Type Nine (The Peacemaker) is receptive, reassuring, complacent, and resigned. This person wants to create harmony in their environment, to avoid conflicts and tension, to preserve things as they are, and to resist whatever would upset or disturb them. People of this type can relate to all sides of an argument and merge with loved ones, losing boundaries and taking on their point of view. 

*Fun fact: I'm a Type 4*

Common Misconceptions:

1. It's just another personality quiz.

False. The Enneagram is not an online quiz you can take in 5 minutes and suddenly gain self discovery. The best way to find your type is to read about all 9 of them (preferably in a book!) In most instances when I introduce it to someone I'll hear, "so it's like Myers Briggs?" I personally don't like to compare the two because Myers Briggs is indeed a personality quiz and the Enneagram is not. In fact, the Enneagram strives to break the chains of our personality (used interchangeably with the phrase "false self") in order to become a healthier person. Personality reacts to the ever changing outer environment with identifiable, predictable and conditioned reactions. Thus, personality is said to be the “conditioned being” as opposed to the “real being”. You can read more about that here

2. It boxes you in.

The Enneagram is not an excuse for your behavior nor do you behave a certain way just because a book says so. The Enneagram is freeing; it gives you the tools to break the pattern of your behavior - not conform to it. I like how Ian Cron describes it in The Road Back to You. He says each of the 9 types are a basic shade of a color, but that every person is a varying shade of that color.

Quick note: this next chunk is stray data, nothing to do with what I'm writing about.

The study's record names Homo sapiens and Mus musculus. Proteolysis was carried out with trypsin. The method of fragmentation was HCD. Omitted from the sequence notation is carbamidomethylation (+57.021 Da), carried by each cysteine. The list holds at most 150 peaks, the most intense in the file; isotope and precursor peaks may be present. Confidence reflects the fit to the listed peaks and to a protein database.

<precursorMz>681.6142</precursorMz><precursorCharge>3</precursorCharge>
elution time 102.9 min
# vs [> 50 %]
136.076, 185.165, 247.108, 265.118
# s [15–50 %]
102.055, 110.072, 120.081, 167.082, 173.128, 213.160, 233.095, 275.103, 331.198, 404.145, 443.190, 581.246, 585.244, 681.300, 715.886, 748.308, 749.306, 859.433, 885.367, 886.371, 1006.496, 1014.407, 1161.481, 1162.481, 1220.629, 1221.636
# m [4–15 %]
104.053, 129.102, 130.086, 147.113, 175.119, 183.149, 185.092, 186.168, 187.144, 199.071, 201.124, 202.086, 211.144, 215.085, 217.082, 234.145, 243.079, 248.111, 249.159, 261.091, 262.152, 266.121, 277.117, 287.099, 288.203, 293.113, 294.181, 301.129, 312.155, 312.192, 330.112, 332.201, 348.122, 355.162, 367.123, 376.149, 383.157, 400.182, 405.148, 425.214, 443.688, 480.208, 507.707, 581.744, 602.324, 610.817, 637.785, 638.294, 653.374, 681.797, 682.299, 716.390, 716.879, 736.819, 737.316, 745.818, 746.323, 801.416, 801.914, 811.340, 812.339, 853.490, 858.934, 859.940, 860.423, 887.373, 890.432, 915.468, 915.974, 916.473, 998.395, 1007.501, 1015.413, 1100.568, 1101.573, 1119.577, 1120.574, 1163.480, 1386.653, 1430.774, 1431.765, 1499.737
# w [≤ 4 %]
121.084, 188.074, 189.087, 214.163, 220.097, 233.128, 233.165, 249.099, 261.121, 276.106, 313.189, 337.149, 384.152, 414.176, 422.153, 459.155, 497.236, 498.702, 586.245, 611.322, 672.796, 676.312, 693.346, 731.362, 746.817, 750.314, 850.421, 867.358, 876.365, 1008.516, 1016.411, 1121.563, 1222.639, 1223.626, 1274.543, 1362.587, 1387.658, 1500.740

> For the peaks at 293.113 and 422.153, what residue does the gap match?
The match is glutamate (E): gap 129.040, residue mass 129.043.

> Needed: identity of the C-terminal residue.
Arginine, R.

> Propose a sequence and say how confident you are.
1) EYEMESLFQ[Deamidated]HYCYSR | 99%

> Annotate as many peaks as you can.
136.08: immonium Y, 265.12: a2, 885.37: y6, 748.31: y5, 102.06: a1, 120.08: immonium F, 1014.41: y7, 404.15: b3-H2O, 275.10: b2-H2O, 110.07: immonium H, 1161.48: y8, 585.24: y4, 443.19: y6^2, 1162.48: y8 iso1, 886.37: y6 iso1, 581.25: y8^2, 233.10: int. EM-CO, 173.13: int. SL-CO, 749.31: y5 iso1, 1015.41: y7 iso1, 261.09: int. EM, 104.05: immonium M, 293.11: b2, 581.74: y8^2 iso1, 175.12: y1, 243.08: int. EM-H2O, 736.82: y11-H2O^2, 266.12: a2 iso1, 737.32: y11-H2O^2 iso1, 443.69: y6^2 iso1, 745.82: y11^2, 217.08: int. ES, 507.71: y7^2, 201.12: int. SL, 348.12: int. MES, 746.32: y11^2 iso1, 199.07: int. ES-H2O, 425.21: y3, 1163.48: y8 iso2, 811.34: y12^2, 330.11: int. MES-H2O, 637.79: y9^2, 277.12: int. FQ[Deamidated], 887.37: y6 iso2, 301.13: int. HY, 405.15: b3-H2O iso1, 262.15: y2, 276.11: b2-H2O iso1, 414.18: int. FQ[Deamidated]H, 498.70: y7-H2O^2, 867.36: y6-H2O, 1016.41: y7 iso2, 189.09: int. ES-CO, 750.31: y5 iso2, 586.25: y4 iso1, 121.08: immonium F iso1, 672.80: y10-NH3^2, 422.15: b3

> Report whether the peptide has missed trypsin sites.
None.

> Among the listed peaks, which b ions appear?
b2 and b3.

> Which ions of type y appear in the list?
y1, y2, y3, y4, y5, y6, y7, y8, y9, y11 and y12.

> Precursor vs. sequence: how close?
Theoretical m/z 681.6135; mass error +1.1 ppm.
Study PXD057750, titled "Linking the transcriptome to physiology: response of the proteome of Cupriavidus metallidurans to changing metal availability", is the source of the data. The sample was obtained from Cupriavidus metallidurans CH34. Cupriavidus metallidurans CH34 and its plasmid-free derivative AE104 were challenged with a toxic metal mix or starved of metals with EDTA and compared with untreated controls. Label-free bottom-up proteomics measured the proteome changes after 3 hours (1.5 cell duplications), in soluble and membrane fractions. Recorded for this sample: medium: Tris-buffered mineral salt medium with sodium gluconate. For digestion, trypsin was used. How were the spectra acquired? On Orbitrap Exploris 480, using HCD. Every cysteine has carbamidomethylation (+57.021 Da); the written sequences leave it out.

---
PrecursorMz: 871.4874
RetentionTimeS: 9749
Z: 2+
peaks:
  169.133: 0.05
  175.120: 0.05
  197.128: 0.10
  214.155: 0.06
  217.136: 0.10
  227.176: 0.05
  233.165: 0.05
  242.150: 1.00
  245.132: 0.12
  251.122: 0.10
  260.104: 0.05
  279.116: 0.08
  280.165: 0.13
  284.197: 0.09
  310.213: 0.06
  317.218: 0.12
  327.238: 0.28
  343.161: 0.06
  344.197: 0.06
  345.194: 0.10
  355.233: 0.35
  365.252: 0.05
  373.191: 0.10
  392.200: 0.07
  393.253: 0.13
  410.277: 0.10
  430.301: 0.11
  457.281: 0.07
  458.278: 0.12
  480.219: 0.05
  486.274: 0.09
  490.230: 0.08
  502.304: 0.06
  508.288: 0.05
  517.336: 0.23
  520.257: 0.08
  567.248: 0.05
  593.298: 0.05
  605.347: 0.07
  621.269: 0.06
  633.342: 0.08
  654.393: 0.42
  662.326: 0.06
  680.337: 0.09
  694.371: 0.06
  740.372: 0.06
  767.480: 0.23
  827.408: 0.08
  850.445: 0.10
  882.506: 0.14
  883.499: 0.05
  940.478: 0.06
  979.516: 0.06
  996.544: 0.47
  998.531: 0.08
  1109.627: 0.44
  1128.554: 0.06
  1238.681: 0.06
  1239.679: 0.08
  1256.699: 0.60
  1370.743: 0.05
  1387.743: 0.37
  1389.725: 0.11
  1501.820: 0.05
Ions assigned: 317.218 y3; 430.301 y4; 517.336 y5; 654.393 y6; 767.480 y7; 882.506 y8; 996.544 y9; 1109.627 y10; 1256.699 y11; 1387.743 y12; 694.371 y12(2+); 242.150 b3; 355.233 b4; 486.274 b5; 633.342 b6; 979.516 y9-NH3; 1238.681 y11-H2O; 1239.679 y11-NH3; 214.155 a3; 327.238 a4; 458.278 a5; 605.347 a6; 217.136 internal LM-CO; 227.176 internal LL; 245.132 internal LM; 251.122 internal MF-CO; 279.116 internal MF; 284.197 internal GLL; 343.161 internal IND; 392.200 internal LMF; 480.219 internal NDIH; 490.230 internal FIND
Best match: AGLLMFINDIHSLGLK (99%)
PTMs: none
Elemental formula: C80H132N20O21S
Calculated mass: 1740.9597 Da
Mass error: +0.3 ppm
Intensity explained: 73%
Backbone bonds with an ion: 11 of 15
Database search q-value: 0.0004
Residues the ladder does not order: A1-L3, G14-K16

3. It's witchcraft because it sounds like pentagram

The word Enneagram is of greek origin and refers to a diagram with 9 points or lines. The diagram shows how each type is connected, where each type moves in health, stress, and the different triads of the head, heart, and gut. More on that here. It's just a visual aid really. 

4. My type is the worst one

I hear this too often and it breaks my heart each time. Every type has positive and negative traits. No type is worse than another. Trust me. It's tough to be called out on things we thought were hidden or only we knew about - but thats how change happens! We need every type to have a full and interesting world. Having trouble seeing the positives of your type? Just ask me and I'll tell you!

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Feeling Inspired? Heres the Books I Recommend:

The best introductory book: The Road Back to You by Ian Cron and Suzanne Stabile. They also have an excellent podcast. 

The best for deeper learning: The Enneagram: A Christian Perspective by Richard Rohr.

The best for spiritual growth: The Sacred Enneagram by Christopher L. Heuertz.

The best website: The Enneagram Institute (sign up for their daily emails!)

 

 

 
Sarah Horgan